I was speaking to an entrepreneur the other day when he mentioned he was looking for a “creative director with UX skills.” He added,”…someone whose aesthetic I really like.” I responded ,”Good luck.”
Having recently completed a year-long search for just such a person I’d resigned to believe this person was a in fact a unicorn. This person may exist – someone may have seen one once – but in most cases they’re simply fantastical stories of designers long-since employed elsewhere.
(Update: I was quickly reminded that I forgot to mention that my search bore fruit. I found my unicorn.)
Why is it so hard to find strong visual designers who have interaction and product design experience? In theory IxD and graphic design should go hand in hand and the market should be flooded. The reality is that a perfect storm of historical design inertia is failing to produce these much-needed hybrids.
First, design schools have traditionally not taught interaction design or user experience design skills. There is certainly sufficient material within the realm of academic Design to fill four years of curriculum. If you try to tack on the various fields of study commonly associated with UX (cognitive psychology, information architecture, research methods etc) you’d end up with 6-8 years of classes. However, providing at least foundational material sprinkled throughout a formal BFA program could be a good start.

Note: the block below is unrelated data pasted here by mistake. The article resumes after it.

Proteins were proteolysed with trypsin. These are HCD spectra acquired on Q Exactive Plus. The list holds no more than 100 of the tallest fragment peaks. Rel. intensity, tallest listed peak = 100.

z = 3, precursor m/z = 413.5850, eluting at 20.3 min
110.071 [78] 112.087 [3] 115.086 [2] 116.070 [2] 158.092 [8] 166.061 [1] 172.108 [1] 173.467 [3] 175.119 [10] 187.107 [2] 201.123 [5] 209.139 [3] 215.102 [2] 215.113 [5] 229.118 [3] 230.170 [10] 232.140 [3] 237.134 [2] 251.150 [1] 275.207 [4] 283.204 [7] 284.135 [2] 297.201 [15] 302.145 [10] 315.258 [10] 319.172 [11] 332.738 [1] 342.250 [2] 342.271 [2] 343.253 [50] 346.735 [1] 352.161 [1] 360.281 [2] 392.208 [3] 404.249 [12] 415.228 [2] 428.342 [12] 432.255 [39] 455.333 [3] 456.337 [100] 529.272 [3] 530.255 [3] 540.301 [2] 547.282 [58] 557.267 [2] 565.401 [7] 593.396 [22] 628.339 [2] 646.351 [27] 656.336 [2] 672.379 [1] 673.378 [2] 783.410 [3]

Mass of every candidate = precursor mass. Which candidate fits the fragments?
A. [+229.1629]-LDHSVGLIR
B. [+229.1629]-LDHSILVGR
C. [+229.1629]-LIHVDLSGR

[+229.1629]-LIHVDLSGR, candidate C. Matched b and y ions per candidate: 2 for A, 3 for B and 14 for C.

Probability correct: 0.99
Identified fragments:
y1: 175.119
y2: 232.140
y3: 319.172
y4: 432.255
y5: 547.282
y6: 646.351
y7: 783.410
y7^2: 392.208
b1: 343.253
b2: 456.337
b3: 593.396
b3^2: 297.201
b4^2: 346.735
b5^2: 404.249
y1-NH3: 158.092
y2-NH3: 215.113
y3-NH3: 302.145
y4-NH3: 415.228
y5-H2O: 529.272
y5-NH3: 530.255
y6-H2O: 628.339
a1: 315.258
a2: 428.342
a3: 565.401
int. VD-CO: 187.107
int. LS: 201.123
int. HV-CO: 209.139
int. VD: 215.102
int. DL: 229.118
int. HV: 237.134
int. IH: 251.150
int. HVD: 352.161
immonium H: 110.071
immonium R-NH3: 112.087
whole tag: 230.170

Second, graphic designers get gobbled up quickly by the agency world. Unfortunately for those freshly minted designers, most agencies (especially the big ones) don’t value IxD or UX design. They throw the words around but when push comes to shove they sell advertising and interactive marketing. Designers are rarely offered the opportunity to witness, much less participate in, true interaction design work.
The experience designers collect through school and agency doesn’t prepare them to solve the challenges of workflow, transactional systems and information organization. This is not to say that they are incapable of this work. It’s just that when a hiring manager inside a product focused company starts assessing candidates, the most common gaping hole in those resumes is the actual design of products. Predictably this then perpetuates the cycle of visual designers going to agencies (where their lack of UX skills are not a barrier to entry) and not learning these much needed skills.
Why do you think there are relatively few of these unicorns?